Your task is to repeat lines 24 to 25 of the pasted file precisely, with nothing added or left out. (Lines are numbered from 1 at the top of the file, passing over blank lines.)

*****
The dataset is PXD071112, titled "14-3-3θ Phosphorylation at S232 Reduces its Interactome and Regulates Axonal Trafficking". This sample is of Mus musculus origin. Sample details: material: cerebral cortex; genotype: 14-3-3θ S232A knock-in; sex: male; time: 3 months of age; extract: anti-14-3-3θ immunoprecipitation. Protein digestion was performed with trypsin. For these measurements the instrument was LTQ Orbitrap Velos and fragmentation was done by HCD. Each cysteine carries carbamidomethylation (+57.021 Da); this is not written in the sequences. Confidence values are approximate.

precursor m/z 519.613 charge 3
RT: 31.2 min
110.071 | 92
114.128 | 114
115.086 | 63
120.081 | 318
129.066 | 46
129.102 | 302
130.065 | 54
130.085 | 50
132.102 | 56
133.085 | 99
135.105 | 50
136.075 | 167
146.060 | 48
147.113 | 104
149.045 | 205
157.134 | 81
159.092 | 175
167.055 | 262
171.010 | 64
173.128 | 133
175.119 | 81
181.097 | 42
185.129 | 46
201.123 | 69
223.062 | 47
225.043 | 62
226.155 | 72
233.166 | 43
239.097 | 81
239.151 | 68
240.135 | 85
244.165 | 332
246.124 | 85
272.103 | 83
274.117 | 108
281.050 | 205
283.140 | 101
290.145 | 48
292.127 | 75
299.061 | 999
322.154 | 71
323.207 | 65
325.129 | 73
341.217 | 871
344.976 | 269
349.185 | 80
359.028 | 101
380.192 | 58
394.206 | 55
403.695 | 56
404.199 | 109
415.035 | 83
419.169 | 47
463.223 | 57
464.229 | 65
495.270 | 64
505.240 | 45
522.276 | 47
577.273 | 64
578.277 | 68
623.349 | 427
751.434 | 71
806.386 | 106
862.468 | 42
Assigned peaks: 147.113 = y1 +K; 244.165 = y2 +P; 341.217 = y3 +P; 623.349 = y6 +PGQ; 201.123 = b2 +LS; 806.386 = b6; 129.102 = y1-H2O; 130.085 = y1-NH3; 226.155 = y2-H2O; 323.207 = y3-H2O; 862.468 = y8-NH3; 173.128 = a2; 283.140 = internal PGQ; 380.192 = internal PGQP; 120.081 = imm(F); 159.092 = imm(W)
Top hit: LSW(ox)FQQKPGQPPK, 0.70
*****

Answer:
175.119 | 81
181.097 | 42